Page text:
Extraordinary Press Conference by Foreign Minister HAYASHI Yoshimasa
Sunday, December 11, 2022, 2:10 p.m. Yamagata Grand Hotel
Mr. HAYASHI Yoshimasa, Minister for Foreign Affairs: Today, I visited Miyagi Prefecture and Yamagata Prefecture for the second part of the “Local to Global” project, which aims to promote the attractions of local regions of Japan worldwide. In Miyagi Prefecture, I exchanged views with the governor, mayors, and the local business community and was able to deepen discussions about promoting Japan’s local attractions, so to speak, Japan’s diplomacy. In particular, the G7 Sendai Science and Technology Ministers’ Meeting is planned to be held in Miyagi Prefecture in May next year, and we had meaningful discussions on subjects such as public-private partnership, expanding inbound demand, and reconstruction from the Great East Japan Earthquake, including utilizing such opportunities.
In addition, here in Yamagata Prefecture, I held a roundtable dialogue with young people and others who are actively contributing to a wide range of fields. Yamagata is working hard to develop global human resources. For example, it recently held the YAMAGATA Youth Summit 2022. Thus, we held meaningful exchanges of views today as well. I also noted the fact that Yamagata is the birthplace of Ambassador ADACHI Mineichiro, the first person born in Asia to serve as the President of the Permanent Court of International Justice, as well as the importance of an international order based on the rule of law.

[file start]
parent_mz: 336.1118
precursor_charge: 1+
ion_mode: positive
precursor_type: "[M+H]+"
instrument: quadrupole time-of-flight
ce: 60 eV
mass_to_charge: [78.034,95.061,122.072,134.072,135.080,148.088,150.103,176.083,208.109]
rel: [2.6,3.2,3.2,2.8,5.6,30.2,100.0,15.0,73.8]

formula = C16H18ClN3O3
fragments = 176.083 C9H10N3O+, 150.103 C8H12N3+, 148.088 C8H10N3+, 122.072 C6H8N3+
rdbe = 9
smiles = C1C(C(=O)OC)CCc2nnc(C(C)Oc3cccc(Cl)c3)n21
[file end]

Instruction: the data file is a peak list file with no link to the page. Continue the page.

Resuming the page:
In this regard, Japan will become a non-permanent member of the United Nations Security Council (UNSC) from January next year. We are considering holding an open debate on the theme of “rule of law” in New York in January, the month of Japan’s Presidency. We intend to make 2023 a year in which all countries unite under the idea that “rule by force” is not acceptable, and we will play an active role to that end.
Based on the knowledge and views I have gained and heard from local people during my visit, I intend to continue to personally take the lead in promoting the attractiveness of Japan’s local regions worldwide and attracting inbound demand, and I hope this will lead to further revitalization of the regions.
Reporter: I would like to ask about today’s roundtable dialogue. With regard to inbound demand, this is one of the fields that Yamagata Prefecture is focusing on, because inbound demand has an extremely large economic effect on the local regions of Japan and for Yamagata Prefecture. First, I imagine that during today’s roundtable dialogue, you heard from a variety of people with different positions and backgrounds. Could you please share with us your thoughts, such as any comments that left strong impression on you?
Second, going forward, how do you intend to utilize what you heard today when promoting Japan’s local regions overseas and encouraging inbound demand?